U.S. producer groups and Congressional members gave positive feedback after Monday's suspension of world trade talks. It became clear from talks that world members were not willing to offer increased market access in exchange for deeper U.S. domestic subsidy cuts.
Secretary of Agriculture Mike Johanns explained the European Union's approach to beef imports provided a perfect example of how countries wanted to create more loopholes to prevent true progress in this round of negotiations. EU's current tariff on high quality beef is 80%. Johanns explains under the tariff proposal, EU's tariff would be 61%. He adds EU wanted to designate beef as a sensitive product, which would allow a tariff rate quota be put in place.
"So we got to probing about how much beef was that? How much beef would the world be able to sell into the European Union?" Johanns say. "The answer to that was 160,000 metric tons. That's about 2% of their marketplace. That is virtually no market access. That is saying to the world that all of you get to divide up 160,000 metric tons."
Johanns also explained that the developing countries tabled a proposal that didn't provide any flexibility. China, South Korea and Brazil all classify themselves as developing countries, although they can not only effectively compete with the United States, but with the rest of the world, he states.
Their proposal essentially allows them to protect 95 to 98% of their ag marketplace, Johanns says. "It basically gives the developing countries a pass on market access. They would have the ability under their proposal to say when they would deal with us, how they would deal with us and what products they would deal with us on," he says.
U.S. producers not abandoned in negotiations
Across the board organizations fully supported the decision of President Bush and his top trade officials to refrain from supporting a less than ambitious agreement in the WTO Doha Round.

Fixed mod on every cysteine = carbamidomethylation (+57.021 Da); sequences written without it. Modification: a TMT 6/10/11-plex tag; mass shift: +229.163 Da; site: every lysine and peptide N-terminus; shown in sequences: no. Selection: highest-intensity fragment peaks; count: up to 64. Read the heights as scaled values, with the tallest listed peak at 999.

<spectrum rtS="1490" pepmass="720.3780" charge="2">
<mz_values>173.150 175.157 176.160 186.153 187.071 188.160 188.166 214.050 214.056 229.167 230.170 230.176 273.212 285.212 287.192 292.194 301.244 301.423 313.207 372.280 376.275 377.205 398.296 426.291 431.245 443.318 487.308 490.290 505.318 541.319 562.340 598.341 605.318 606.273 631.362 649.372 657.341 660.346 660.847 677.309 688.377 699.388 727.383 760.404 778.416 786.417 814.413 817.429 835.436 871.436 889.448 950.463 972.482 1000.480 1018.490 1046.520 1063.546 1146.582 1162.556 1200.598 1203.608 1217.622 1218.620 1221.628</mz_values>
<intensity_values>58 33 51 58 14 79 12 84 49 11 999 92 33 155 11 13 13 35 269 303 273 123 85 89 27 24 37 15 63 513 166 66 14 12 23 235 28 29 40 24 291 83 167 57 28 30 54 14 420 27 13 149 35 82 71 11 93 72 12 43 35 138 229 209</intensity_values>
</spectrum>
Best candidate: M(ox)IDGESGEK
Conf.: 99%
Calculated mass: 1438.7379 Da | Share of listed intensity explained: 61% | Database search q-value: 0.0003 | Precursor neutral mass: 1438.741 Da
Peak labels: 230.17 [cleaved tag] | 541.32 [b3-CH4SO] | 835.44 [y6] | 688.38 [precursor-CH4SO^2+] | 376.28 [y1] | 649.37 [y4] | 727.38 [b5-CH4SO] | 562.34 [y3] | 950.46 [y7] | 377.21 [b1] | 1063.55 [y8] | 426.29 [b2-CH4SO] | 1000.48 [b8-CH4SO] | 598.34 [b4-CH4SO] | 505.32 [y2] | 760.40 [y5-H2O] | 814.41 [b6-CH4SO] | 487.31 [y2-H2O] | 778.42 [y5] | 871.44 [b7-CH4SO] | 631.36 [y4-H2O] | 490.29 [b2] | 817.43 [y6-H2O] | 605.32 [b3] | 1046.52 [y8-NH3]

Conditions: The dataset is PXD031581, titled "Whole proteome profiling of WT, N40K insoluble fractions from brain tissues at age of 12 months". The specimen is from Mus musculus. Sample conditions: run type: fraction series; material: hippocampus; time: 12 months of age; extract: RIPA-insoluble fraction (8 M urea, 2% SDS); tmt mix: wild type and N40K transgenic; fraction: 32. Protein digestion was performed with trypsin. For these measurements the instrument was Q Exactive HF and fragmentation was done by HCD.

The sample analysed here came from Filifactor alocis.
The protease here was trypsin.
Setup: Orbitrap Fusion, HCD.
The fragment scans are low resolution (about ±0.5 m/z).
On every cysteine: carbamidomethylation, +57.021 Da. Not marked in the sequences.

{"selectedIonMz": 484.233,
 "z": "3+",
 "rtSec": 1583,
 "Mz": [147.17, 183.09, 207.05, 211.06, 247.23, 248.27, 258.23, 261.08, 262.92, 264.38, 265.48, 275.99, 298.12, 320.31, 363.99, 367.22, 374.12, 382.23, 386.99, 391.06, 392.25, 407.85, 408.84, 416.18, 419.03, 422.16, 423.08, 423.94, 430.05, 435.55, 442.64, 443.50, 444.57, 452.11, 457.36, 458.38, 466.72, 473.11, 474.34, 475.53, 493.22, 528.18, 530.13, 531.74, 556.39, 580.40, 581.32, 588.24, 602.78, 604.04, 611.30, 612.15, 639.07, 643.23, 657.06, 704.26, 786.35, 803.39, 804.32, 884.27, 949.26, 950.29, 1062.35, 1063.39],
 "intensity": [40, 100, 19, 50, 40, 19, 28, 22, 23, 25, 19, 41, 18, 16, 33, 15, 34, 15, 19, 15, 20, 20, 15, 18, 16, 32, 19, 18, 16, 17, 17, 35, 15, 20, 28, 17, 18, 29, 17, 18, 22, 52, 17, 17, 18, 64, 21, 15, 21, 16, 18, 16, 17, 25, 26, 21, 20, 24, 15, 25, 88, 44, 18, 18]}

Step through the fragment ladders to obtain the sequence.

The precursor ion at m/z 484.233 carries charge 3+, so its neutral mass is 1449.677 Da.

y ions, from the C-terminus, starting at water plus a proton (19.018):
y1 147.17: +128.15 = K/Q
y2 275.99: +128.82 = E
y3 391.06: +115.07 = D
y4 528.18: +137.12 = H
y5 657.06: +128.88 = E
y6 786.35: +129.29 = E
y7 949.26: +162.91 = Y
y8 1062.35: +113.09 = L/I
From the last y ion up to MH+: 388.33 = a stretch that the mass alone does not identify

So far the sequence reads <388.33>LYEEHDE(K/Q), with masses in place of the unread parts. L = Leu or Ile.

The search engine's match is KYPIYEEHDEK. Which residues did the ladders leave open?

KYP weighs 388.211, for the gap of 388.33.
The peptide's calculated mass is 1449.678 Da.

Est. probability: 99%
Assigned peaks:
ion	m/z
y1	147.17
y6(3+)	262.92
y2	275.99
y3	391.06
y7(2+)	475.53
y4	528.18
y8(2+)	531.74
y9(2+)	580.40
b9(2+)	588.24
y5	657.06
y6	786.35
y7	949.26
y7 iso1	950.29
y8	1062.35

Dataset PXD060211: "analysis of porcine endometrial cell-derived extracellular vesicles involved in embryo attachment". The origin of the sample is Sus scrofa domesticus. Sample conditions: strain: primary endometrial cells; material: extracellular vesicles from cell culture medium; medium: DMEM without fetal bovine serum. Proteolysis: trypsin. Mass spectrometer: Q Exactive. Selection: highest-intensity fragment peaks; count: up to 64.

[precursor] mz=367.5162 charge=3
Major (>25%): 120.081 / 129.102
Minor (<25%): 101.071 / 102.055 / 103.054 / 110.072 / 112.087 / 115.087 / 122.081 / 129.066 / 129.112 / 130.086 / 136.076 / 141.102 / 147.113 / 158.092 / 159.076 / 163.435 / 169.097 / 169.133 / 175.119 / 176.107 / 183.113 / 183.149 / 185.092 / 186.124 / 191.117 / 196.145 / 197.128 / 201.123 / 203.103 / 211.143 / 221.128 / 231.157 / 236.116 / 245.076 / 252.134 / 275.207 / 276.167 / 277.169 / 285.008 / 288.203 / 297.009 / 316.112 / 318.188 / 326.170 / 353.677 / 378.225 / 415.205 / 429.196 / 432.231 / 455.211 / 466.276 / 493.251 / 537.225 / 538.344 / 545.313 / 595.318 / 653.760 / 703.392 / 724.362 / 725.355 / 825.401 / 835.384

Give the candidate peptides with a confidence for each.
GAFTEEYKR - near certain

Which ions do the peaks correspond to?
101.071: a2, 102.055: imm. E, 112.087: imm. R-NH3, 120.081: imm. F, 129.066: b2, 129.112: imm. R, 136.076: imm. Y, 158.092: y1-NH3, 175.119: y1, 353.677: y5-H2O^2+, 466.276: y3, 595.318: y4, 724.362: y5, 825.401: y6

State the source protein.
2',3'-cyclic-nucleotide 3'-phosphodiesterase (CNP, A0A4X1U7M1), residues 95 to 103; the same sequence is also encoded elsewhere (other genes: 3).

"The National Sorghum Producers believe that no deal is better than a bad deal. NSP appreciates our negotiators commitment to stand with U.S. producers," says NSP Director and USDA Agricultural Trade Advisory Committee Member Dale Artho.
"We are very pleased the United States did not succumb to pressure from India, the European Union and other trading partners who want a Doha 'lite' deal," says National Pork Producers Council President Joy Philippi, a pork producer from Bruning, Neb. "Thankfully the president and our trade officials have the best interests of U.S. agriculture in mind. Although trade talks are suspended, we hope they will get back on track soon. Pork producers need an aggressive outcome in market access especially with Japan and the EU."
A statement from Gregg Doud, National Cattlemen's Beef Association chief economist, relays beef producers are "frustrated by the collapse." He adds, "The fact that the EU isn't interested in providing anyone, including the United States, additional access into their market smacks of pure protectionism. Protectionism was the reason the European Common Agricultural Policy concept was established decades ago. It is what we fought against in the Uruguay Round, it is the reason U.S. beef is locked out of the EU, and it is the reason for [Monday]'s collapse of the Doha Round of WTO negotiations. Revisiting these negotiations serves no purpose until the EU comes forward with a meaningful agricultural market access and tariff reduction proposal."
Senate Agriculture Committee Chairman Saxby Chambliss, R-Ga., states, "The World Trade Organization is not a debating society. If the Europeans are serious about the negotiations, they will take advantage of this cooling off period and come back with a proposal that significantly reduces tariffs in developed and developing economies. The United States will not negotiate with itself in an endless cycle that builds barriers between trading partners."